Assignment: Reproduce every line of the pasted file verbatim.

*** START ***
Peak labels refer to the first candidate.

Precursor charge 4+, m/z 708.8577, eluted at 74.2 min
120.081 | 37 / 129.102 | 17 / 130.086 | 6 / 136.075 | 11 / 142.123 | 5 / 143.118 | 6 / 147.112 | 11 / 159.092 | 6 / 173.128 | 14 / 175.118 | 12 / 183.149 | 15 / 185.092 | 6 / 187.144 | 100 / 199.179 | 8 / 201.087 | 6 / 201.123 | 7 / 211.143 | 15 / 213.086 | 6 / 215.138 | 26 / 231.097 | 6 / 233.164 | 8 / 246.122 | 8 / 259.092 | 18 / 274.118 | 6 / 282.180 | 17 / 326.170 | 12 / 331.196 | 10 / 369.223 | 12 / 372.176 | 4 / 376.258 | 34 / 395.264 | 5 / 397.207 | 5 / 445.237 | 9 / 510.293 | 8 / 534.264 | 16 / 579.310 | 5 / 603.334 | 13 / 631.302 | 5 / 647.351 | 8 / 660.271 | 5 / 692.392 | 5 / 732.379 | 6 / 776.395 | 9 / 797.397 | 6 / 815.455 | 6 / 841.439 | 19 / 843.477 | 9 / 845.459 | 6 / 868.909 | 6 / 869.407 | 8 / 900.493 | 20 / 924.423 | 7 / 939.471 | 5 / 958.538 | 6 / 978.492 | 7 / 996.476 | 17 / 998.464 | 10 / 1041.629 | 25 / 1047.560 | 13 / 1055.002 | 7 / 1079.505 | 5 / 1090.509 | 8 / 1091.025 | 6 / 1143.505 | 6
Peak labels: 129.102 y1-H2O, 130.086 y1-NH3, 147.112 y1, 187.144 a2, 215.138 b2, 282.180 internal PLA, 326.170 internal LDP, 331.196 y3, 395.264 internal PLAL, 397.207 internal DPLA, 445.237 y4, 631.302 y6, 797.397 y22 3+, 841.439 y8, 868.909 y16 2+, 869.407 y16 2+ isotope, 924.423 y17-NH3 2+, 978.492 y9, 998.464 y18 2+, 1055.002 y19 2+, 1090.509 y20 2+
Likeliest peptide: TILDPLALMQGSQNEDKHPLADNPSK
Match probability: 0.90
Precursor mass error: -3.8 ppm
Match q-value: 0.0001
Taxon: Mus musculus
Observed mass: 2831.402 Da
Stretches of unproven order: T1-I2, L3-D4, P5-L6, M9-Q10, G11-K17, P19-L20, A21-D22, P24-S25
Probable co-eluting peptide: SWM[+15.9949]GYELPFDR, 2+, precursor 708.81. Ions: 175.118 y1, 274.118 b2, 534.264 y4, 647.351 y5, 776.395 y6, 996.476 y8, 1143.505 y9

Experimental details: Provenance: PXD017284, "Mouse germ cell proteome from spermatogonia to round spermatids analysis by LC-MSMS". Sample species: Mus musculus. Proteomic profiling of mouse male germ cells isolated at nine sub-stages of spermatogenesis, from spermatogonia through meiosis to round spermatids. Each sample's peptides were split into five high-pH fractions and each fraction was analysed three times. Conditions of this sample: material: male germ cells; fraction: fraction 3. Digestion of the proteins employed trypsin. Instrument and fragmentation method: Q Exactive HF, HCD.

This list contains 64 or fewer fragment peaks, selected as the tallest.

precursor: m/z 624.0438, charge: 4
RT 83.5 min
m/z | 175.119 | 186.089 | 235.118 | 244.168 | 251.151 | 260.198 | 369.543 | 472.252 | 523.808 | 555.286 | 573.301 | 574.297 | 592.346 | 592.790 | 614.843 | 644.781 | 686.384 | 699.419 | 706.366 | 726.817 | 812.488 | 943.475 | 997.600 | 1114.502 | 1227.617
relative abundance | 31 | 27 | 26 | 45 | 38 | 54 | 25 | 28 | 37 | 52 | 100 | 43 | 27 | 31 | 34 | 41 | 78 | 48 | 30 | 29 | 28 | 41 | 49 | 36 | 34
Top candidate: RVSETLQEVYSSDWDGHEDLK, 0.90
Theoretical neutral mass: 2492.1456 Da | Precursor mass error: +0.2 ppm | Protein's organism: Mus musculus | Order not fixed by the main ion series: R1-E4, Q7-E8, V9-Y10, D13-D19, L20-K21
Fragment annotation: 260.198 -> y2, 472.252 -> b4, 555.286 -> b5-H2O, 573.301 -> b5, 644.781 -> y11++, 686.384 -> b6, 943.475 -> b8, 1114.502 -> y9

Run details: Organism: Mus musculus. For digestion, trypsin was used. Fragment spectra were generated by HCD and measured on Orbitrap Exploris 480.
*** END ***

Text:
Peak labels refer to the first candidate.

Precursor charge 4+, m/z 708.8577, eluted at 74.2 min
120.081 | 37 / 129.102 | 17 / 130.086 | 6 / 136.075 | 11 / 142.123 | 5 / 143.118 | 6 / 147.112 | 11 / 159.092 | 6 / 173.128 | 14 / 175.118 | 12 / 183.149 | 15 / 185.092 | 6 / 187.144 | 100 / 199.179 | 8 / 201.087 | 6 / 201.123 | 7 / 211.143 | 15 / 213.086 | 6 / 215.138 | 26 / 231.097 | 6 / 233.164 | 8 / 246.122 | 8 / 259.092 | 18 / 274.118 | 6 / 282.180 | 17 / 326.170 | 12 / 331.196 | 10 / 369.223 | 12 / 372.176 | 4 / 376.258 | 34 / 395.264 | 5 / 397.207 | 5 / 445.237 | 9 / 510.293 | 8 / 534.264 | 16 / 579.310 | 5 / 603.334 | 13 / 631.302 | 5 / 647.351 | 8 / 660.271 | 5 / 692.392 | 5 / 732.379 | 6 / 776.395 | 9 / 797.397 | 6 / 815.455 | 6 / 841.439 | 19 / 843.477 | 9 / 845.459 | 6 / 868.909 | 6 / 869.407 | 8 / 900.493 | 20 / 924.423 | 7 / 939.471 | 5 / 958.538 | 6 / 978.492 | 7 / 996.476 | 17 / 998.464 | 10 / 1041.629 | 25 / 1047.560 | 13 / 1055.002 | 7 / 1079.505 | 5 / 1090.509 | 8 / 1091.025 | 6 / 1143.505 | 6
Peak labels: 129.102 y1-H2O, 130.086 y1-NH3, 147.112 y1, 187.144 a2, 215.138 b2, 282.180 internal PLA, 326.170 internal LDP, 331.196 y3, 395.264 internal PLAL, 397.207 internal DPLA, 445.237 y4, 631.302 y6, 797.397 y22 3+, 841.439 y8, 868.909 y16 2+, 869.407 y16 2+ isotope, 924.423 y17-NH3 2+, 978.492 y9, 998.464 y18 2+, 1055.002 y19 2+, 1090.509 y20 2+
Likeliest peptide: TILDPLALMQGSQNEDKHPLADNPSK
Match probability: 0.90
Precursor mass error: -3.8 ppm
Match q-value: 0.0001
Taxon: Mus musculus
Observed mass: 2831.402 Da
Stretches of unproven order: T1-I2, L3-D4, P5-L6, M9-Q10, G11-K17, P19-L20, A21-D22, P24-S25
Probable co-eluting peptide: SWM[+15.9949]GYELPFDR, 2+, precursor 708.81. Ions: 175.118 y1, 274.118 b2, 534.264 y4, 647.351 y5, 776.395 y6, 996.476 y8, 1143.505 y9

Experimental details: Provenance: PXD017284, "Mouse germ cell proteome from spermatogonia to round spermatids analysis by LC-MSMS". Sample species: Mus musculus. Proteomic profiling of mouse male germ cells isolated at nine sub-stages of spermatogenesis, from spermatogonia through meiosis to round spermatids. Each sample's peptides were split into five high-pH fractions and each fraction was analysed three times. Conditions of this sample: material: male germ cells; fraction: fraction 3. Digestion of the proteins employed trypsin. Instrument and fragmentation method: Q Exactive HF, HCD.

This list contains 64 or fewer fragment peaks, selected as the tallest.

precursor: m/z 624.0438, charge: 4
RT 83.5 min
m/z | 175.119 | 186.089 | 235.118 | 244.168 | 251.151 | 260.198 | 369.543 | 472.252 | 523.808 | 555.286 | 573.301 | 574.297 | 592.346 | 592.790 | 614.843 | 644.781 | 686.384 | 699.419 | 706.366 | 726.817 | 812.488 | 943.475 | 997.600 | 1114.502 | 1227.617
relative abundance | 31 | 27 | 26 | 45 | 38 | 54 | 25 | 28 | 37 | 52 | 100 | 43 | 27 | 31 | 34 | 41 | 78 | 48 | 30 | 29 | 28 | 41 | 49 | 36 | 34
Top candidate: RVSETLQEVYSSDWDGHEDLK, 0.90
Theoretical neutral mass: 2492.1456 Da | Precursor mass error: +0.2 ppm | Protein's organism: Mus musculus | Order not fixed by the main ion series: R1-E4, Q7-E8, V9-Y10, D13-D19, L20-K21
Fragment annotation: 260.198 -> y2, 472.252 -> b4, 555.286 -> b5-H2O, 573.301 -> b5, 644.781 -> y11++, 686.384 -> b6, 943.475 -> b8, 1114.502 -> y9

Run details: Organism: Mus musculus. For digestion, trypsin was used. Fragment spectra were generated by HCD and measured on Orbitrap Exploris 480.